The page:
Basilica Of St John Lateran: The Cathedral Church Of Rome

Basilica of St John Lateran in Rome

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Which is the most important Catholic church in Rome? Surprisingly, it is not St Peter’s, but the Basilica of St John Lateran, on the Caelian Hill, some 5 km from the Vatican City. This imposing building is the Cathedral Church of Rome, the oldest basilica in the world, and worthy of a visit for its history, artworks, and relics.

Part Of The Holy See

The Basilica of St John Lateran (San Giovanni in Laterano) is one of four papal basilicas within Rome but outside the Vatican City. These all have extra territorial privileges, meaning that – although located in Italy – they are not subject to Italian law. (The Vatican – or the Holy See – has a number of such properties in and around Rome, such as the Papal Basilica of Santa Maria Maggiore and the Papal Palace at Castel Gandolfo.)

St John Lateran is sometimes known as an archbasilica (the only such in the world), signifying its precedence over all other Catholic churches. Founded in 324 CE on land formerly owned by the powerful Lateranus family, it was for many centuries the primary residence of the Pope. The original church was damaged by earthquake and fire and in the 14th century the papacy relocated – first to Avignon in France and then to the Vatican City.

Wide nave of church with patterned marble floor, columns, arches and statues
The grand interior of St John Lateran (image by ctj71081 via Flickr)

However, popes continued to be crowned at St John Lateran until the 19th century. It is still the seat of the Pope (who is also the Bishop of Rome), and he celebrates mass here every year on Maundy Thursday.

What To See At The Church Of St John Lateran

You get a sense of the grandeur of the place as you approach from the Piazza di San Giovanni in Laterano. As you walk through a large grassy area you are confronted with the ornate arched exterior, completed in 1735 and topped by outsized statues of the apostles (here St Paul takes the place of Judas Iscariot).

Exterior of the basilica with columns and arches and statues of the apostles on the roof
Tall statues top the facade of the basilica


The interior is mostly 17th century, with five naves separated by columns. The church is full of artworks – statues, mosaics and frescoes – and the bronze doors at the entrance are the ones that once stood in the Roman Senate building in the Forum. And, unsurprisingly, there are several papal tombs.

Relics held by the basilica supposedly include the heads of St Peter and St Paul (although you won’t actually see the skulls, as they are inside the busts of the saints above the main altar). A table to the side of the altar is reputedly the one on which the Last Supper was served.


The large 13th century cloister is the only part that remains of the original monastery on the site. Built by the Vassalletto family, it is regarded as one of the best Romanesque cloisters in Rome. Enjoy the arcades and the elaborate twisted marble columns ornamented with mosaics and carved animals.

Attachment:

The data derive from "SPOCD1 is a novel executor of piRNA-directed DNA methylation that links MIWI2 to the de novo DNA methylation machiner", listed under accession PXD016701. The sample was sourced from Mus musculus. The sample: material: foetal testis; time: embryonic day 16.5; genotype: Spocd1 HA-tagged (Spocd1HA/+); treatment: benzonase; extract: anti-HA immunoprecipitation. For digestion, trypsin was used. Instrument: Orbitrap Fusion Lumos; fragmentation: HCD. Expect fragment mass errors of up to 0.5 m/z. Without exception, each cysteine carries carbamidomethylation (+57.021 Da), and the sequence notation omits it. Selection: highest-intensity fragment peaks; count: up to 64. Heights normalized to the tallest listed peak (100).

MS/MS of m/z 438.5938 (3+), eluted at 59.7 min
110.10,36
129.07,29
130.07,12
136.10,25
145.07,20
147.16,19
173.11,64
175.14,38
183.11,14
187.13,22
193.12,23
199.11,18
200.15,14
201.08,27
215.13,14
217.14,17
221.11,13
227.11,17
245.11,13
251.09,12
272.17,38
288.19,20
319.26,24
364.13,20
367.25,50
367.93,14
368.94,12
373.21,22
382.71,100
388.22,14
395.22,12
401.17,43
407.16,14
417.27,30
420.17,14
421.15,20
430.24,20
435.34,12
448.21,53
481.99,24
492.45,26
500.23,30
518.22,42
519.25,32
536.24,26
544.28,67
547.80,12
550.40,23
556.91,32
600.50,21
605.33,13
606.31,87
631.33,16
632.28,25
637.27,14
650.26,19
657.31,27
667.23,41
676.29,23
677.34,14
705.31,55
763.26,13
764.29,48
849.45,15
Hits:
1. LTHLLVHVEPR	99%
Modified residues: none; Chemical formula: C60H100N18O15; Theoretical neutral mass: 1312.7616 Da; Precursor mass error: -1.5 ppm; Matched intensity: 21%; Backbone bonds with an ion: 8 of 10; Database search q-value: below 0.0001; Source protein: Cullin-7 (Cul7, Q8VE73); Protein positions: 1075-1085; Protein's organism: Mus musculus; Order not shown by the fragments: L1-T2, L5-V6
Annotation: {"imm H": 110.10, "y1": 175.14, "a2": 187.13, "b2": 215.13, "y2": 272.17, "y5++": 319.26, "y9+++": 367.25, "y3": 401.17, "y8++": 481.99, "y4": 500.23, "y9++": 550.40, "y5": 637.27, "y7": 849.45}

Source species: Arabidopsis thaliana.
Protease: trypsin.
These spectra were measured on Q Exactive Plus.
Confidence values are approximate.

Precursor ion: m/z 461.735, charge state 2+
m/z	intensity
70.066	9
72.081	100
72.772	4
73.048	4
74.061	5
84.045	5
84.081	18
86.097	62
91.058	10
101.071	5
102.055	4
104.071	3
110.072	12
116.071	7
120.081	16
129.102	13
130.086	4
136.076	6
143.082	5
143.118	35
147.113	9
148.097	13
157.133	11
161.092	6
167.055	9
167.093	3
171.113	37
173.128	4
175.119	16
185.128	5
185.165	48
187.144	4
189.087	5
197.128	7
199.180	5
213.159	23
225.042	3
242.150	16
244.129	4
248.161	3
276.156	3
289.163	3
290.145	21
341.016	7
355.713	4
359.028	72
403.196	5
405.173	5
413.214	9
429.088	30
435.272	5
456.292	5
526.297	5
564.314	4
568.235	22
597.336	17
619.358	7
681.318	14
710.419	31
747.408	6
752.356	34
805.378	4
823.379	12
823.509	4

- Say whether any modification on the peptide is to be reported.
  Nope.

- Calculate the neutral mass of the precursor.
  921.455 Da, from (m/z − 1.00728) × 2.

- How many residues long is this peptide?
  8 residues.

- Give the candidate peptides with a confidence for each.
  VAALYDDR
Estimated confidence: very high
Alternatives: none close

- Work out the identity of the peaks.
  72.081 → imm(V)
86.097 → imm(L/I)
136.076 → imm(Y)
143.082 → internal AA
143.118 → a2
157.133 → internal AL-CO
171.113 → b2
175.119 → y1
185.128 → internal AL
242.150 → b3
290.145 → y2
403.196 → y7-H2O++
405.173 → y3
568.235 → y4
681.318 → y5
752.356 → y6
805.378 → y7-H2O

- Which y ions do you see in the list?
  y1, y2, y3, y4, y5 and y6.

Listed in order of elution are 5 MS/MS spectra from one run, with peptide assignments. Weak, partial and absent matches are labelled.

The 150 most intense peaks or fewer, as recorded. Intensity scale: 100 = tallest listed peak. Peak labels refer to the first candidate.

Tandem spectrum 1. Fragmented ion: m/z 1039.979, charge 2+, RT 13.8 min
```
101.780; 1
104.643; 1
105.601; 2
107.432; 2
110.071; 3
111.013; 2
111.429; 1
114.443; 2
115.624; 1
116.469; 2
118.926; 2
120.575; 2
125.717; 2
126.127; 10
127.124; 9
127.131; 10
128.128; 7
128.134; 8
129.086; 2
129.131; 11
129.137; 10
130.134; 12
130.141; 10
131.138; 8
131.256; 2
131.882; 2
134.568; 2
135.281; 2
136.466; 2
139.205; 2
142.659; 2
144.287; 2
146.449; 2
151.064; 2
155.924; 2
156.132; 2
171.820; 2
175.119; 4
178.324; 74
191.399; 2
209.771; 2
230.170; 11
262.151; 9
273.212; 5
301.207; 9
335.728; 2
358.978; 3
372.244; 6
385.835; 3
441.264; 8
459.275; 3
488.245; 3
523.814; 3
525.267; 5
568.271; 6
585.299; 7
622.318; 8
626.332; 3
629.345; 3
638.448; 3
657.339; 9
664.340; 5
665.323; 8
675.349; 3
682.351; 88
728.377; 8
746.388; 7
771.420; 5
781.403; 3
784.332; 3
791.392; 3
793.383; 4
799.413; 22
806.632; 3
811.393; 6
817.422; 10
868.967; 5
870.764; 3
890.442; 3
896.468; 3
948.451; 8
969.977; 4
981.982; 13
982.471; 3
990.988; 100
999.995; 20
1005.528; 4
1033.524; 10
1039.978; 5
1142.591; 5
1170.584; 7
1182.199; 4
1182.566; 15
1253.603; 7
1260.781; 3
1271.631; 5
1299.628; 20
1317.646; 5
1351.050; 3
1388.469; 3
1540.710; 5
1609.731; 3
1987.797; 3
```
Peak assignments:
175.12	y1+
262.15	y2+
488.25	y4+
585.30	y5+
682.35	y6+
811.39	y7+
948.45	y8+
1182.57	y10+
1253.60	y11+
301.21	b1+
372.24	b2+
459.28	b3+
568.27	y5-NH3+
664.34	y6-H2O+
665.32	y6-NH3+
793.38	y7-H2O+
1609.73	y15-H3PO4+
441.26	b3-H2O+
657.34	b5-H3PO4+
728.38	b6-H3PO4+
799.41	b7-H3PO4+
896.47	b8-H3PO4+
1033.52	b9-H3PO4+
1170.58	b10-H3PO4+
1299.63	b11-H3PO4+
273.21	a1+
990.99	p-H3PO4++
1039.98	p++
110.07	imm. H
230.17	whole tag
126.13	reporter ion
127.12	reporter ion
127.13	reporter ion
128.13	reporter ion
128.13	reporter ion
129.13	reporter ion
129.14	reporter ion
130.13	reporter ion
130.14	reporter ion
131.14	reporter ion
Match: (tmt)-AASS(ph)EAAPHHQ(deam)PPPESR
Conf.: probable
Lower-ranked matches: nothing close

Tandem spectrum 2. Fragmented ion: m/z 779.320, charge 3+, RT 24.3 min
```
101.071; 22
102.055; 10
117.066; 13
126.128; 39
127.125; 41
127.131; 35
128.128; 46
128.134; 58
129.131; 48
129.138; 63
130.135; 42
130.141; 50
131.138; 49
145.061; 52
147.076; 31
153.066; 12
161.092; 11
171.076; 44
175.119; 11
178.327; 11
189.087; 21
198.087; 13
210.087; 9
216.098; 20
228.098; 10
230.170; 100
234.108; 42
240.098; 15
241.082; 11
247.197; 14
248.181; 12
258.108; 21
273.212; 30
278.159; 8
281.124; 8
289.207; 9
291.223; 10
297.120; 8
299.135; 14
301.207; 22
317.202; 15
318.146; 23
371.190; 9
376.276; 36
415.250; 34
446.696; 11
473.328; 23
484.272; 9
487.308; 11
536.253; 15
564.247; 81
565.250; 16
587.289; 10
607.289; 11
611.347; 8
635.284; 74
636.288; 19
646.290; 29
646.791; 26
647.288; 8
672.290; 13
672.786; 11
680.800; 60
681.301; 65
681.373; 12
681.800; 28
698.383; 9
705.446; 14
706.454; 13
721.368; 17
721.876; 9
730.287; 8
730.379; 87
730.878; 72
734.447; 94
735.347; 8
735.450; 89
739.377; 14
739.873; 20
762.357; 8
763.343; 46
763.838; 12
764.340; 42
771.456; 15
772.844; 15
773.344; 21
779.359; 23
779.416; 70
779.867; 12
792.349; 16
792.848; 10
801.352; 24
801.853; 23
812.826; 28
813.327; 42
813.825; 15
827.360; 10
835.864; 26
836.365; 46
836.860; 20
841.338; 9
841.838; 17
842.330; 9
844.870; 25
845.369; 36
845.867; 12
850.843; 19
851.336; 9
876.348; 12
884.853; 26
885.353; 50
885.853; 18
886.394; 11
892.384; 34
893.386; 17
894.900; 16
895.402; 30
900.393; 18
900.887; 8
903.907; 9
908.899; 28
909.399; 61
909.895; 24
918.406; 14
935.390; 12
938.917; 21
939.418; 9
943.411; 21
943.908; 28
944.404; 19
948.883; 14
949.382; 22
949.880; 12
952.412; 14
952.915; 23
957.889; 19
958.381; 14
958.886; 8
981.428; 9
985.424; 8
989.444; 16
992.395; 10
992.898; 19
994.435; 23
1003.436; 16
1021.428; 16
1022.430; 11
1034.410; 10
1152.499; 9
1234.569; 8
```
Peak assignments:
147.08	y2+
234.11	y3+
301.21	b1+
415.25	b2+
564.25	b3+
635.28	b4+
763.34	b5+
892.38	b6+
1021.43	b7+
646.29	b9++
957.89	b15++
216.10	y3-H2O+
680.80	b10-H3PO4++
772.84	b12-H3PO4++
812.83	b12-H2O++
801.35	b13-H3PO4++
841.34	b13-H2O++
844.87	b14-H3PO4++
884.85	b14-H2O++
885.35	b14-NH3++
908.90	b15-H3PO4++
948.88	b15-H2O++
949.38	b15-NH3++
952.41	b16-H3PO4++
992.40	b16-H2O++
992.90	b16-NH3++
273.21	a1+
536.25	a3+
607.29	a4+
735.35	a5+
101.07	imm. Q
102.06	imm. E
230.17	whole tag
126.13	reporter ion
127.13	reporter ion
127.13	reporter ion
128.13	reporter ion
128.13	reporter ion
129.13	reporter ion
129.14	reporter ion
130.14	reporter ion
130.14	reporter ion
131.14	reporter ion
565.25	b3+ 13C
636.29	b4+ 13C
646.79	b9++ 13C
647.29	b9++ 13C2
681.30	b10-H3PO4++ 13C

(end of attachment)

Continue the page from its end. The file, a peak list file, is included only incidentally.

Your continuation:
The cloister in the Basilica of St John Lateran (image by Michael Foley via Flickr)

Baptistery of San Giovanni In Fonte

The 4th century San Giovanni in Fonte is the oldest baptistery in the world. It is of an octagonal design, setting the standard for future baptisteries, and has marble columns and a painted ceiling.

The Lateran Complex

The Basilica of St John Lateran is just one of a complex of buildings around the Piazza di San Giovanni in Laterano. At the centre of the piazza is the Lateran Obelisk, the tallest obelisk in Italy. Dating back to around 1400 BCE, it was brought to Rome from Egypt in 357 CE and was originally erected in the Circus Maximus.

Egyptian obelisk with hieroglyphics and writing in Latin
The Lateran Obelisk

Palazzo Lateranese

The Lateran Palace (Palazzo Lateranese) was historically the home of the Pope. It was remodelled into a grand palace in the 16th century and subsequently had various charitable and military uses. Today it houses a section of the Vatican Historical Museum.

Courtyard and two wings of the Lateran Palace, a building with arches and frescoes
The Palazzo Lateranese

Sancta Sanctorum And Sacred Steps

The Sacred Steps (Scala Santa) are supposedly the same steps that once led to the praetorium of Pontius Pilate, brought to Rome from Jerusalem by St Helena. They now lead up to the Sancta Sanctorum, the original private chapel of the Pope. Visitors can walk up the steps (pilgrims climb up on their knees!) and peer into the chapel.

Guided tours of the chapel itself are possible, but you need to book in advance.

About Bewitched by italy

Bewitched By Italy is owned and managed by Karen Warren.

I have been writing and travelling for many years (almost 70 countries at the last count), but Italy remains one of my favourite destinations. This website is my attempt to inform and inspire other travellers, and to share some of the things I’ve discovered along the way. Read more…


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